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Ascorbic Acid Protects Against Endogenous Oxidative DNA Damage in Human Sperm
Cesar G. Fraga, Paul A. Motchnik, Mark K. Shigenaga, Harold J. Helbock, Robert A. Jacob and Bruce N. Ames
Proceedings of the National Academy of Sciences of the United States of America
Vol. 88, No. 24 (Dec. 15, 1991), pp. 11003-11006
Published by: National Academy of Sciences
Stable URL: http://www.jstor.org/stable/2359171
Page Count: 4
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Damage to the DNA of germ cells can lead to mutation, which may result in birth defects, genetic diseases, and cancer. The very high endogenous rate of oxidative DNA damage and the importance of dietary ascorbic acid (AA) in preventing this damage has prompted an examination of these factors in human sperm DNA. The oxidized nucleoside 8-hydroxy-2'-deoxyguanosine (8-oxo-7,8-dihydro-2'-deoxyguanosine; oxo8dG), 1 of ≈20 major products of oxidative damage to DNA, was measured in DNA isolated from human sperm provided by healthy subjects and compared to the seminal fluid AA levels. This relationship was studied in two groups. In a group of 24 free-living individuals 20-50 years old high levels of oxo8dG were correlated with low seminal plasma AA. The endogenous level of oxo8dG in this group was 13 fmol per μg of DNA or ≈25,000 adducts per sperm cell. The second group of individuals was maintained on a controlled diet that varied only in AA content. When dietary AA was decreased from 250 to 5 mg/day, the seminal fluid AA decreased by half and the level of oxo8dG in sperm DNA increased 91%. Repletion of dietary AA for 28 days (from 5 mg/day to 250 or 60 mg/day) caused a doubling in seminal fluid AA and reduced oxo8dG by 36%. These results indicate that dietary AA protects human sperm from endogenous oxidative DNA damage that could affect sperm quality and increase risk of genetic defects, particularly in populations with low AA such as smokers.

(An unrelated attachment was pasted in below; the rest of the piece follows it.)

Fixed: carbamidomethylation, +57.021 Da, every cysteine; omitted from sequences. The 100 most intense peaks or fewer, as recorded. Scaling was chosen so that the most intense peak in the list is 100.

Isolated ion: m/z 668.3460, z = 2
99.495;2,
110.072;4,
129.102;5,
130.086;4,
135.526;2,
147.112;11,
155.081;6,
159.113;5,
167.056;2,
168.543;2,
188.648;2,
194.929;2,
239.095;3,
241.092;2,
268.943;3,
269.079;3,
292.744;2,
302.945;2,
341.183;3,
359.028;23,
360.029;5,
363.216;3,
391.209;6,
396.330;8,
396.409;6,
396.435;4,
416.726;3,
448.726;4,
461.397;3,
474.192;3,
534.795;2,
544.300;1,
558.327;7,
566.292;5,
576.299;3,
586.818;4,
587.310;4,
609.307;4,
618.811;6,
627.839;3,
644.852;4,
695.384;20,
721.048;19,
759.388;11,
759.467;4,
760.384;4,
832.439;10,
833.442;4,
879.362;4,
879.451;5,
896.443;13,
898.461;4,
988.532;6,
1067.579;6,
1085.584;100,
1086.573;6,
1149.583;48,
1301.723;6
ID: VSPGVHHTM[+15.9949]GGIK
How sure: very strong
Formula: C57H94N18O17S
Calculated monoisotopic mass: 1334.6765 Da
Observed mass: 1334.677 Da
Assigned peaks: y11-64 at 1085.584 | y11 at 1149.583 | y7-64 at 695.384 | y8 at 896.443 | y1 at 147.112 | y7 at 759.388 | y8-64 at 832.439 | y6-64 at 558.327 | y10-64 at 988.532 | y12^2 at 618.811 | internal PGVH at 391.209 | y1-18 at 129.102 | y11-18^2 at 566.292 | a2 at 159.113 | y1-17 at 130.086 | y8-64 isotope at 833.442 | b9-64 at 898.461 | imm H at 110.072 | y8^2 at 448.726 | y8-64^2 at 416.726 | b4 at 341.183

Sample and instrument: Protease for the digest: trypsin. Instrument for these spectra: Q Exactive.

Proceedings of the National Academy of Sciences of the United States of America © 1991 National Academy of Sciences